Bailey Smith poses at Whitten Oval after being drafted by the Western Bulldogs in November 2018. Picture: AFL Photos

Evaluating your own career must be an evolving process. How have you looked to grow your game? 

It's about building that more outward look to my teammates and not just focusing on my own game. The more you play the more doing the right things becomes second nature so I've tried to help the younger boys and their journeys. That's made me more invested to come in each day to help the new draftees doing touch or taking them for edits downstairs. That's made me more invested day to day. I sat on the bench and helped out when I was injured down at Port Melbourne and that stuff I probably wouldn't have considered in my first few years because you're so stressed about getting a game. I've been able to spread my wings, help others and I want to lead by example to help create our culture as well. We always strive for more and I want to be a pioneer in that. 

Nearly 12 months ago you were enjoying a great patch of form before the suspension from the AFL for conduct unbecoming when the photos emerged. How did you take stock during that period?

It was certainly tough. But that's life. Shit happens and you learn from it. It's made me grow as a person and my resilience from that is so much stronger with my support network. It was a bit of a wake-up call to showcase more of the side of me that I didn't show in my first couple of years because I was so insular and focused on improving as a player. I was a leader in under-18s and captain at Sandringham and my school team and that got lost, so it was about drawing back to that and getting back to the person I wanted to be and to impact the group really positively through my work ethic and especially off-field. It was certainly a great wake-up call and has put me in good stead now.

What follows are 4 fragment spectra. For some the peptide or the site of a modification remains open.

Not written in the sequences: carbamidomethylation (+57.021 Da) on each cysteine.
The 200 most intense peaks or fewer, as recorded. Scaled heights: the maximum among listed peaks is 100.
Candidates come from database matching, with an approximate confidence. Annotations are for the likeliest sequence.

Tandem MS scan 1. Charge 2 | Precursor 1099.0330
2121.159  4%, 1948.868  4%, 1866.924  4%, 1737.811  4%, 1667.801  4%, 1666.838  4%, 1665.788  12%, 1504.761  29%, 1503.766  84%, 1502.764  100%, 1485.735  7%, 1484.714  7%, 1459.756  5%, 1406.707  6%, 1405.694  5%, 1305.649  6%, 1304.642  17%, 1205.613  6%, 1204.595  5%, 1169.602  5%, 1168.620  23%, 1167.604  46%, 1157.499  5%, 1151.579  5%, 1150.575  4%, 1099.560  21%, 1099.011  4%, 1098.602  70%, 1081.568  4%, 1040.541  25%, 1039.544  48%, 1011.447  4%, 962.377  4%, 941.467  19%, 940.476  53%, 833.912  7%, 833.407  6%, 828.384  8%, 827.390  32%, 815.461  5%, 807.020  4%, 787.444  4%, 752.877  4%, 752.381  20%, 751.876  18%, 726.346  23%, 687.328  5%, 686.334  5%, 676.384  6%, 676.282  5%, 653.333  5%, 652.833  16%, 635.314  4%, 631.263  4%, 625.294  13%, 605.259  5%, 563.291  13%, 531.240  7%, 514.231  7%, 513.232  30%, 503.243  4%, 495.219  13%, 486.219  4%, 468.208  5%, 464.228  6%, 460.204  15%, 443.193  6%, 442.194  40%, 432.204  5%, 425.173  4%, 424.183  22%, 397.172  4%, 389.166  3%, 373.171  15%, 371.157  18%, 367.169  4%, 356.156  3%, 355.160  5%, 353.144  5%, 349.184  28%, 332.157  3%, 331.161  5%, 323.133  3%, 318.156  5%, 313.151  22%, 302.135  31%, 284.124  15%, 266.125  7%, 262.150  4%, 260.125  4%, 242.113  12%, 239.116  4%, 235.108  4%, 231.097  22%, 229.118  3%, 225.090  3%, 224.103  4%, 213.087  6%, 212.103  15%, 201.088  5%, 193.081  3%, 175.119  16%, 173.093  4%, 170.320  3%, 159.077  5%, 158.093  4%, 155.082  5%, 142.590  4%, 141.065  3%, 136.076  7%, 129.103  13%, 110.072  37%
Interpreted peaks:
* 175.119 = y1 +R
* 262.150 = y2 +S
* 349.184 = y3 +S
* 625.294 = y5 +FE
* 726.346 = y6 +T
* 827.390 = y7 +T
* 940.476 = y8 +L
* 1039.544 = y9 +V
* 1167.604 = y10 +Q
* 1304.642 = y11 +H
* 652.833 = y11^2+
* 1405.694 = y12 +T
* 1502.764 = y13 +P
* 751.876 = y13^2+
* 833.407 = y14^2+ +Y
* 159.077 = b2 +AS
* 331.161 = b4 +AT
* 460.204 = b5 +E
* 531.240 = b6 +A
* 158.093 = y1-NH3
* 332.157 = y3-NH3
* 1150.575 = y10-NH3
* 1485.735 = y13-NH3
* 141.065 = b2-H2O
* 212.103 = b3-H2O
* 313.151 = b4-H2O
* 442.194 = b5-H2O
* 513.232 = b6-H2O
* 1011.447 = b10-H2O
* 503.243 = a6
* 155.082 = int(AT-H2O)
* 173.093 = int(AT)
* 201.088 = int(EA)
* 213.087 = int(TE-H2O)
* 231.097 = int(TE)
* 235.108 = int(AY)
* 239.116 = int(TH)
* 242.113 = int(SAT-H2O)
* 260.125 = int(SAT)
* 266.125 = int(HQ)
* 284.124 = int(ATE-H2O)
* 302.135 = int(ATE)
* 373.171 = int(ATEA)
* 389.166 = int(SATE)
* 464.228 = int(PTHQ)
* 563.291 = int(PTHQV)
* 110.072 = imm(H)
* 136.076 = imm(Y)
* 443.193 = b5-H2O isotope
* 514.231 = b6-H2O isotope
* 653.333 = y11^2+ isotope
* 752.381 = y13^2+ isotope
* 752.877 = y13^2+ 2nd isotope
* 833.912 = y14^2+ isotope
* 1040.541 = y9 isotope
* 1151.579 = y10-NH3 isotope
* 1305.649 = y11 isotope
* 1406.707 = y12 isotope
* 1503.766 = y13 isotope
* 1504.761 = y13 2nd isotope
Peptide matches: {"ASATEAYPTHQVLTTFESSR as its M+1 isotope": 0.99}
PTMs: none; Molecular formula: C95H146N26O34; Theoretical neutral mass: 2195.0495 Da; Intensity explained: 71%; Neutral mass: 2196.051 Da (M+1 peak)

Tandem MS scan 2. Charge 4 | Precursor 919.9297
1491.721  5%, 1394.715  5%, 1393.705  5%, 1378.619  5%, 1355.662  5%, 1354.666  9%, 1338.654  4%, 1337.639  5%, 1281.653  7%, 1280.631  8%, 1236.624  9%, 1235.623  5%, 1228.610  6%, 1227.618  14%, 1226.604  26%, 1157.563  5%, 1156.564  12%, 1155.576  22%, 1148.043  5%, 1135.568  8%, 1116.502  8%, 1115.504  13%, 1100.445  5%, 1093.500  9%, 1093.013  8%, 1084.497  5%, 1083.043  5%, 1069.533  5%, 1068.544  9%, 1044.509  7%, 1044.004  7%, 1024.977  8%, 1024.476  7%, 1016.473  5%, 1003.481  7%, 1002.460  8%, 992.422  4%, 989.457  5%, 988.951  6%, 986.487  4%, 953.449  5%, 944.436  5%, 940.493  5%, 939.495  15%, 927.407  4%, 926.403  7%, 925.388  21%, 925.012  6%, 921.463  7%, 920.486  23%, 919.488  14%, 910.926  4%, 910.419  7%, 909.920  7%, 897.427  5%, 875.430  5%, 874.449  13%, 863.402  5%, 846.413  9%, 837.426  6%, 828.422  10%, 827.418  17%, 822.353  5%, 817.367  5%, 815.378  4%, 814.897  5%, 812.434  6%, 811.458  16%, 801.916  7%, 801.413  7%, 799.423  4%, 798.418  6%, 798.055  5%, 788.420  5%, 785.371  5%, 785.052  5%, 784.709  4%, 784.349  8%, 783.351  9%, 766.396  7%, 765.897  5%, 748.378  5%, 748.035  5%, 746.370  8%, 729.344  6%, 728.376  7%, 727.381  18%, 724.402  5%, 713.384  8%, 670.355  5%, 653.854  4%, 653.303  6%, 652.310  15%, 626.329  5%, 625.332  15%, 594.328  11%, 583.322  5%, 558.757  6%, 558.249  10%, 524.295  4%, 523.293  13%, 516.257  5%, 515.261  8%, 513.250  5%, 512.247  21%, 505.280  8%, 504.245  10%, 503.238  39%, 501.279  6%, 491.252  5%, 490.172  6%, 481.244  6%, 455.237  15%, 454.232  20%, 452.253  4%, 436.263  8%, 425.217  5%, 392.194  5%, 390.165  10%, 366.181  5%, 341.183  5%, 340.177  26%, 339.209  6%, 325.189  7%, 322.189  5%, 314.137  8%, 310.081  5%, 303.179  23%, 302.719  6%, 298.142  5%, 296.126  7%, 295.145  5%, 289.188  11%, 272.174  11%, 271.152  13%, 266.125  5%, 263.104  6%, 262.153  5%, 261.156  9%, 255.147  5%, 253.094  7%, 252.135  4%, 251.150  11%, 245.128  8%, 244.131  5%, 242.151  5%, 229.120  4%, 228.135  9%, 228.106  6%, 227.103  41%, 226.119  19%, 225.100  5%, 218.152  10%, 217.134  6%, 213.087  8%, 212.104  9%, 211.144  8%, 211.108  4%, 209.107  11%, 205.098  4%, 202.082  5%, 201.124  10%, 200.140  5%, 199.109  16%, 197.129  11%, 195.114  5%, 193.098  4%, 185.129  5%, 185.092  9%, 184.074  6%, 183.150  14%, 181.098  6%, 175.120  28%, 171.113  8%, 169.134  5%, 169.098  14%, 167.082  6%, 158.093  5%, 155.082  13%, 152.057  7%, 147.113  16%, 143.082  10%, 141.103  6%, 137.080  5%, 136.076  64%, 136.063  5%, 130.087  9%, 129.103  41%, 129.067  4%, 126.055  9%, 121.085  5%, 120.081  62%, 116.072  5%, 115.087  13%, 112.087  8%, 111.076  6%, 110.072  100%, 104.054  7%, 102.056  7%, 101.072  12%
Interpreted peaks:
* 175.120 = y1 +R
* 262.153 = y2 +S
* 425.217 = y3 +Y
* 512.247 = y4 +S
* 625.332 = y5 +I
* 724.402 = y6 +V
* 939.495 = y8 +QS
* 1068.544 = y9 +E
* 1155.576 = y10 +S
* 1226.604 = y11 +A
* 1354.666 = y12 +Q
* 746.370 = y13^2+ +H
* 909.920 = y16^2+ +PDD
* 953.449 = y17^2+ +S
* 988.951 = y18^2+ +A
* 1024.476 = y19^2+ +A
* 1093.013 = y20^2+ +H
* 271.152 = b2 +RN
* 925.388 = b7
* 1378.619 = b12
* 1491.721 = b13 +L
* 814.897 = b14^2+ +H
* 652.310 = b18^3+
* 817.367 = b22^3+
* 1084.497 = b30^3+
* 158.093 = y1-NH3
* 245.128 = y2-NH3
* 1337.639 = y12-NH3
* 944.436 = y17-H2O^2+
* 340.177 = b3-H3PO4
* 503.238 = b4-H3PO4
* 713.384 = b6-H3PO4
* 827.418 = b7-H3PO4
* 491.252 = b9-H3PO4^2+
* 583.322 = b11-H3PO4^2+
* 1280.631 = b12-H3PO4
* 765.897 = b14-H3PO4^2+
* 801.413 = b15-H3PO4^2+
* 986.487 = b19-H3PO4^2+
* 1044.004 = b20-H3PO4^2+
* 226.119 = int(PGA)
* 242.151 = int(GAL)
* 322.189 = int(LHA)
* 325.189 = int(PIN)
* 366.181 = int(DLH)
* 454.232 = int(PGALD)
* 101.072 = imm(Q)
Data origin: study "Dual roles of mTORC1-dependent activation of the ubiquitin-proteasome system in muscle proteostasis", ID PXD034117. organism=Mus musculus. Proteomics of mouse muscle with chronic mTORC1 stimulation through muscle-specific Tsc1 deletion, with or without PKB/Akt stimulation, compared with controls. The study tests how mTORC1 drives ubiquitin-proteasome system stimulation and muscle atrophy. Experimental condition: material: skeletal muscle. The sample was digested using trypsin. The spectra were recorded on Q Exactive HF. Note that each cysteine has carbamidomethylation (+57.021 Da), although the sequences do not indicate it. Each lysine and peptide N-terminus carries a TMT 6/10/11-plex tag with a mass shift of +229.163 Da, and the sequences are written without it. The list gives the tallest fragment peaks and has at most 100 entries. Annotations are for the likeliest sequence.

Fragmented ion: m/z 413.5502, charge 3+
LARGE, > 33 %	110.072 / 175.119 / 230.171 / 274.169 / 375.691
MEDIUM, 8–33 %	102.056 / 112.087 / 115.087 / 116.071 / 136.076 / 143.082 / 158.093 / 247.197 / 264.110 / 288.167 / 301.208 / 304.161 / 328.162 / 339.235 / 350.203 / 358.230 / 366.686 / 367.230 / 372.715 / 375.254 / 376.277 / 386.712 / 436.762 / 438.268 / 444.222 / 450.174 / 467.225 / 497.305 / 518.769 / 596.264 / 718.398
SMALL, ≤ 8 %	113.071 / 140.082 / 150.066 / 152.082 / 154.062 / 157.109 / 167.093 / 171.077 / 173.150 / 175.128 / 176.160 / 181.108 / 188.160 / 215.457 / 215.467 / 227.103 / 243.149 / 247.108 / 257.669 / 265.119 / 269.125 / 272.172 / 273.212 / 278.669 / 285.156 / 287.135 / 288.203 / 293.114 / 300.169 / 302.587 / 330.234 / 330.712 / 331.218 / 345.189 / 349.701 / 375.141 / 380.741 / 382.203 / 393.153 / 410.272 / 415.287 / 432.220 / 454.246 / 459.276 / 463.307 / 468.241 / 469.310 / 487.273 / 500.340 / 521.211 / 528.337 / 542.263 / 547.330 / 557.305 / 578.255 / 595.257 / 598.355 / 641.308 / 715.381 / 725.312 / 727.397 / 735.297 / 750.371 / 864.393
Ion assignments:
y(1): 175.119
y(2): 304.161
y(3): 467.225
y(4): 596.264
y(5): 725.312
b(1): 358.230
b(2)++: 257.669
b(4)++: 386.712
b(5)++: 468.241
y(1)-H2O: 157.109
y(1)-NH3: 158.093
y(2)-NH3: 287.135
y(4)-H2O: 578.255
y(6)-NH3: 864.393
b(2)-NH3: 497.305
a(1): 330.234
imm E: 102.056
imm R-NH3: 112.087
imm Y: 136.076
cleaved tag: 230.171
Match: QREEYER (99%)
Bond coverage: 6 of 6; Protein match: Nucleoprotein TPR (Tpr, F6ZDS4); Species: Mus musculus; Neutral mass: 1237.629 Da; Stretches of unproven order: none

Bailey Smith during the R12 match between Western Bulldogs and Geelong at Marvel Stadium on June 3, 2022. Picture: AFL Photos

At the time how difficult was that glare and spotlight?

That's tough but I always just put it into perspective. I have the opportunity to play the game I love and each day I get to exercise which is something I love as well. When you strip it back to how privileged you are, the hard things and shit that happens seems quite small. I don't ignore the spotlight, you just accept it and understand that it's there and it can't all be sunshine and rainbows. You get to do what you love and nearly not work a day in your life so if there's shit that comes along with that then you have to accept it. 

You talk about being a little bit lost from where you had been. Can you describe the space you feel in now?